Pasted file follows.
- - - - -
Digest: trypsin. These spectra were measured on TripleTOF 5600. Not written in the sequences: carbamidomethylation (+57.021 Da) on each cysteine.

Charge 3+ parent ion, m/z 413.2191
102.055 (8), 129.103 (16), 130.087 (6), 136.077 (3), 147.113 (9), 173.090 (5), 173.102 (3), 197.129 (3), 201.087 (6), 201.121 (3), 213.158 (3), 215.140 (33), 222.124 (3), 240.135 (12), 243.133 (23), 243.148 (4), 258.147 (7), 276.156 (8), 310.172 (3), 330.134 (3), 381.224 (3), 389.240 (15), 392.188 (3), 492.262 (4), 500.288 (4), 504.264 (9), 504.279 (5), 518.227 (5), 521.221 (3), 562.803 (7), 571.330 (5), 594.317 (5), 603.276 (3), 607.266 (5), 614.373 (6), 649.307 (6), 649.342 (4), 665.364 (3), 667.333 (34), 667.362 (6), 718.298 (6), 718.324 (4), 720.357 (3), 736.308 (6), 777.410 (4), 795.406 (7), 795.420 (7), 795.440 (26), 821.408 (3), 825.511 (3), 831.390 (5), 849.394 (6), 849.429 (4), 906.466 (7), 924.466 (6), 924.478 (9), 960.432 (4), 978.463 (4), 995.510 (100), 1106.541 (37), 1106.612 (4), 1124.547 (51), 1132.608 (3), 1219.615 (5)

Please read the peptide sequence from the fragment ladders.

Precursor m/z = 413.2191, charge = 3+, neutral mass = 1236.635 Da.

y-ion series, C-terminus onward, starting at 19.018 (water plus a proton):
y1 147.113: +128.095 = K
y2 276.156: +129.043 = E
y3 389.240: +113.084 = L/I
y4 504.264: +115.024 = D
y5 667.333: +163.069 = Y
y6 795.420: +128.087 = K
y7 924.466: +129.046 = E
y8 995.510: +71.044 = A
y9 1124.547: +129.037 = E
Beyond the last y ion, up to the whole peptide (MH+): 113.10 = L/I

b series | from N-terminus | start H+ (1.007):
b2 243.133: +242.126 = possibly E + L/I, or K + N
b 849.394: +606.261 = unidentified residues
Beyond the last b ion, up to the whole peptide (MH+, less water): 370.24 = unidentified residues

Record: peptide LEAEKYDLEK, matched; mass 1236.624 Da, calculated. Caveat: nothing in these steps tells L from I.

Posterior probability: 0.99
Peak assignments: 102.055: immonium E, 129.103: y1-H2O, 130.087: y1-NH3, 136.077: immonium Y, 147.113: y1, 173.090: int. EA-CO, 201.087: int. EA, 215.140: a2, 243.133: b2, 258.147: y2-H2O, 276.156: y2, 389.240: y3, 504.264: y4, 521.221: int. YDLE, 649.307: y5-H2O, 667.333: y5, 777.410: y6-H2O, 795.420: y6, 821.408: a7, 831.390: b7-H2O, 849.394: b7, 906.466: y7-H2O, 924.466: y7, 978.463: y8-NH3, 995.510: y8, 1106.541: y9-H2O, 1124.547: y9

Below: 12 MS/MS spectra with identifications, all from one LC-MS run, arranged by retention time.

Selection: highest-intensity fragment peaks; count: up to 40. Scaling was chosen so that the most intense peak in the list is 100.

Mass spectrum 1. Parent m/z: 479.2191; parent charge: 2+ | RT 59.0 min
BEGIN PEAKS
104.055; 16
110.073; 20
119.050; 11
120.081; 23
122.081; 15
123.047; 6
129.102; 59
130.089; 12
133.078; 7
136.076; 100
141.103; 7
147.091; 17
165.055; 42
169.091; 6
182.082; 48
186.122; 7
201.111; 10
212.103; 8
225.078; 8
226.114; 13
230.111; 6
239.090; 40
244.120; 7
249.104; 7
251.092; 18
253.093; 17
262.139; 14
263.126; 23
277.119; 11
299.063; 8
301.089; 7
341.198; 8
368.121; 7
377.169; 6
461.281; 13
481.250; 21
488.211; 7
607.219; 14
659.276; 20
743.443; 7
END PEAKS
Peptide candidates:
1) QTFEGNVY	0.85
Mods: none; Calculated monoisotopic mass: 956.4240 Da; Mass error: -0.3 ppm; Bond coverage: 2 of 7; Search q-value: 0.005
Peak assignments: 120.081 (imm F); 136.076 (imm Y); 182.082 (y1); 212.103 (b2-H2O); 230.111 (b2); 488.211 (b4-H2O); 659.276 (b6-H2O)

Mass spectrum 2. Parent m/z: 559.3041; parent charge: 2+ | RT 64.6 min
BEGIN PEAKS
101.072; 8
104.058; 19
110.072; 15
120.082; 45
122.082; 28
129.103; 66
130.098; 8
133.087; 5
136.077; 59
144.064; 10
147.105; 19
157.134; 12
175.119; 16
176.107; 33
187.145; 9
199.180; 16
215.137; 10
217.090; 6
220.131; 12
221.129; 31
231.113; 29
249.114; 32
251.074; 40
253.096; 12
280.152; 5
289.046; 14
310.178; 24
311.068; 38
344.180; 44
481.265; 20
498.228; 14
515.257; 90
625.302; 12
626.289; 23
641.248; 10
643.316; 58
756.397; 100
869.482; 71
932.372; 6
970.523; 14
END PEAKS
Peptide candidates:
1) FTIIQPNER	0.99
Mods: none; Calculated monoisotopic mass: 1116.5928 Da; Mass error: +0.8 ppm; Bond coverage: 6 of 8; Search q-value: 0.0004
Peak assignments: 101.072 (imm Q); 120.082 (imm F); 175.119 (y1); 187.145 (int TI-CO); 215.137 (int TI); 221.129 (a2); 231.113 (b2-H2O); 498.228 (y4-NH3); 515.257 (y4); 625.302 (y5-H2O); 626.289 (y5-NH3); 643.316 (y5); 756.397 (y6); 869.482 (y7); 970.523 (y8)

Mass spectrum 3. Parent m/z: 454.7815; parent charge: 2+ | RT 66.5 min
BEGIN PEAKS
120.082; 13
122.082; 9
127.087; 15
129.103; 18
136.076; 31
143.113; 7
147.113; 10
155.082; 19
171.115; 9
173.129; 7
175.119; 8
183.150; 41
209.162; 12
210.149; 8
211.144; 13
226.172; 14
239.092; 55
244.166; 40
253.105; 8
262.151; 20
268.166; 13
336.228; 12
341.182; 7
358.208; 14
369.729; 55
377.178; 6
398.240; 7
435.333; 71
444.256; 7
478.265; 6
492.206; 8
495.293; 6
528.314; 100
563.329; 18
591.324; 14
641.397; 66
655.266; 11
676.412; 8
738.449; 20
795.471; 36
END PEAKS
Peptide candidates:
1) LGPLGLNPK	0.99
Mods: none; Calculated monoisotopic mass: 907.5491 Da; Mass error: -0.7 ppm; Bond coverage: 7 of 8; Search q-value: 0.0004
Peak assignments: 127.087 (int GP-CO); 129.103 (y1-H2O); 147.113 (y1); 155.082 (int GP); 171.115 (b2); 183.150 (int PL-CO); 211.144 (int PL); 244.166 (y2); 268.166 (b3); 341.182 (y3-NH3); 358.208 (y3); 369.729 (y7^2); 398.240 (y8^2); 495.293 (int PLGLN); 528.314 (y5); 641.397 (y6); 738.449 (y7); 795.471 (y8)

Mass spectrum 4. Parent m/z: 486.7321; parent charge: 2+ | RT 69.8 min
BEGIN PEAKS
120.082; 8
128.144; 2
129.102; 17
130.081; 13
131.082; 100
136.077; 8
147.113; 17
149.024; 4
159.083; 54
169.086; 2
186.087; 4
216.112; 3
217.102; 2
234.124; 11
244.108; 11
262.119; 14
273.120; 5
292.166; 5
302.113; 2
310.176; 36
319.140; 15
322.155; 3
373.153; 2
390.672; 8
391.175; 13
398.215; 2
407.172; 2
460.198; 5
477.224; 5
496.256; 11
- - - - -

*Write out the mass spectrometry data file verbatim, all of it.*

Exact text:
Digest: trypsin. These spectra were measured on TripleTOF 5600. Not written in the sequences: carbamidomethylation (+57.021 Da) on each cysteine.

Charge 3+ parent ion, m/z 413.2191
102.055 (8), 129.103 (16), 130.087 (6), 136.077 (3), 147.113 (9), 173.090 (5), 173.102 (3), 197.129 (3), 201.087 (6), 201.121 (3), 213.158 (3), 215.140 (33), 222.124 (3), 240.135 (12), 243.133 (23), 243.148 (4), 258.147 (7), 276.156 (8), 310.172 (3), 330.134 (3), 381.224 (3), 389.240 (15), 392.188 (3), 492.262 (4), 500.288 (4), 504.264 (9), 504.279 (5), 518.227 (5), 521.221 (3), 562.803 (7), 571.330 (5), 594.317 (5), 603.276 (3), 607.266 (5), 614.373 (6), 649.307 (6), 649.342 (4), 665.364 (3), 667.333 (34), 667.362 (6), 718.298 (6), 718.324 (4), 720.357 (3), 736.308 (6), 777.410 (4), 795.406 (7), 795.420 (7), 795.440 (26), 821.408 (3), 825.511 (3), 831.390 (5), 849.394 (6), 849.429 (4), 906.466 (7), 924.466 (6), 924.478 (9), 960.432 (4), 978.463 (4), 995.510 (100), 1106.541 (37), 1106.612 (4), 1124.547 (51), 1132.608 (3), 1219.615 (5)

Please read the peptide sequence from the fragment ladders.

Precursor m/z = 413.2191, charge = 3+, neutral mass = 1236.635 Da.

y-ion series, C-terminus onward, starting at 19.018 (water plus a proton):
y1 147.113: +128.095 = K
y2 276.156: +129.043 = E
y3 389.240: +113.084 = L/I
y4 504.264: +115.024 = D
y5 667.333: +163.069 = Y
y6 795.420: +128.087 = K
y7 924.466: +129.046 = E
y8 995.510: +71.044 = A
y9 1124.547: +129.037 = E
Beyond the last y ion, up to the whole peptide (MH+): 113.10 = L/I

b series | from N-terminus | start H+ (1.007):
b2 243.133: +242.126 = possibly E + L/I, or K + N
b 849.394: +606.261 = unidentified residues
Beyond the last b ion, up to the whole peptide (MH+, less water): 370.24 = unidentified residues

Record: peptide LEAEKYDLEK, matched; mass 1236.624 Da, calculated. Caveat: nothing in these steps tells L from I.

Posterior probability: 0.99
Peak assignments: 102.055: immonium E, 129.103: y1-H2O, 130.087: y1-NH3, 136.077: immonium Y, 147.113: y1, 173.090: int. EA-CO, 201.087: int. EA, 215.140: a2, 243.133: b2, 258.147: y2-H2O, 276.156: y2, 389.240: y3, 504.264: y4, 521.221: int. YDLE, 649.307: y5-H2O, 667.333: y5, 777.410: y6-H2O, 795.420: y6, 821.408: a7, 831.390: b7-H2O, 849.394: b7, 906.466: y7-H2O, 924.466: y7, 978.463: y8-NH3, 995.510: y8, 1106.541: y9-H2O, 1124.547: y9

Below: 12 MS/MS spectra with identifications, all from one LC-MS run, arranged by retention time.

Selection: highest-intensity fragment peaks; count: up to 40. Scaling was chosen so that the most intense peak in the list is 100.

Mass spectrum 1. Parent m/z: 479.2191; parent charge: 2+ | RT 59.0 min
BEGIN PEAKS
104.055; 16
110.073; 20
119.050; 11
120.081; 23
122.081; 15
123.047; 6
129.102; 59
130.089; 12
133.078; 7
136.076; 100
141.103; 7
147.091; 17
165.055; 42
169.091; 6
182.082; 48
186.122; 7
201.111; 10
212.103; 8
225.078; 8
226.114; 13
230.111; 6
239.090; 40
244.120; 7
249.104; 7
251.092; 18
253.093; 17
262.139; 14
263.126; 23
277.119; 11
299.063; 8
301.089; 7
341.198; 8
368.121; 7
377.169; 6
461.281; 13
481.250; 21
488.211; 7
607.219; 14
659.276; 20
743.443; 7
END PEAKS
Peptide candidates:
1) QTFEGNVY	0.85
Mods: none; Calculated monoisotopic mass: 956.4240 Da; Mass error: -0.3 ppm; Bond coverage: 2 of 7; Search q-value: 0.005
Peak assignments: 120.081 (imm F); 136.076 (imm Y); 182.082 (y1); 212.103 (b2-H2O); 230.111 (b2); 488.211 (b4-H2O); 659.276 (b6-H2O)

Mass spectrum 2. Parent m/z: 559.3041; parent charge: 2+ | RT 64.6 min
BEGIN PEAKS
101.072; 8
104.058; 19
110.072; 15
120.082; 45
122.082; 28
129.103; 66
130.098; 8
133.087; 5
136.077; 59
144.064; 10
147.105; 19
157.134; 12
175.119; 16
176.107; 33
187.145; 9
199.180; 16
215.137; 10
217.090; 6
220.131; 12
221.129; 31
231.113; 29
249.114; 32
251.074; 40
253.096; 12
280.152; 5
289.046; 14
310.178; 24
311.068; 38
344.180; 44
481.265; 20
498.228; 14
515.257; 90
625.302; 12
626.289; 23
641.248; 10
643.316; 58
756.397; 100
869.482; 71
932.372; 6
970.523; 14
END PEAKS
Peptide candidates:
1) FTIIQPNER	0.99
Mods: none; Calculated monoisotopic mass: 1116.5928 Da; Mass error: +0.8 ppm; Bond coverage: 6 of 8; Search q-value: 0.0004
Peak assignments: 101.072 (imm Q); 120.082 (imm F); 175.119 (y1); 187.145 (int TI-CO); 215.137 (int TI); 221.129 (a2); 231.113 (b2-H2O); 498.228 (y4-NH3); 515.257 (y4); 625.302 (y5-H2O); 626.289 (y5-NH3); 643.316 (y5); 756.397 (y6); 869.482 (y7); 970.523 (y8)

Mass spectrum 3. Parent m/z: 454.7815; parent charge: 2+ | RT 66.5 min
BEGIN PEAKS
120.082; 13
122.082; 9
127.087; 15
129.103; 18
136.076; 31
143.113; 7
147.113; 10
155.082; 19
171.115; 9
173.129; 7
175.119; 8
183.150; 41
209.162; 12
210.149; 8
211.144; 13
226.172; 14
239.092; 55
244.166; 40
253.105; 8
262.151; 20
268.166; 13
336.228; 12
341.182; 7
358.208; 14
369.729; 55
377.178; 6
398.240; 7
435.333; 71
444.256; 7
478.265; 6
492.206; 8
495.293; 6
528.314; 100
563.329; 18
591.324; 14
641.397; 66
655.266; 11
676.412; 8
738.449; 20
795.471; 36
END PEAKS
Peptide candidates:
1) LGPLGLNPK	0.99
Mods: none; Calculated monoisotopic mass: 907.5491 Da; Mass error: -0.7 ppm; Bond coverage: 7 of 8; Search q-value: 0.0004
Peak assignments: 127.087 (int GP-CO); 129.103 (y1-H2O); 147.113 (y1); 155.082 (int GP); 171.115 (b2); 183.150 (int PL-CO); 211.144 (int PL); 244.166 (y2); 268.166 (b3); 341.182 (y3-NH3); 358.208 (y3); 369.729 (y7^2); 398.240 (y8^2); 495.293 (int PLGLN); 528.314 (y5); 641.397 (y6); 738.449 (y7); 795.471 (y8)

Mass spectrum 4. Parent m/z: 486.7321; parent charge: 2+ | RT 69.8 min
BEGIN PEAKS
120.082; 8
128.144; 2
129.102; 17
130.081; 13
131.082; 100
136.077; 8
147.113; 17
149.024; 4
159.083; 54
169.086; 2
186.087; 4
216.112; 3
217.102; 2
234.124; 11
244.108; 11
262.119; 14
273.120; 5
292.166; 5
302.113; 2
310.176; 36
319.140; 15
322.155; 3
373.153; 2
390.672; 8
391.175; 13
398.215; 2
407.172; 2
460.198; 5
477.224; 5
496.256; 11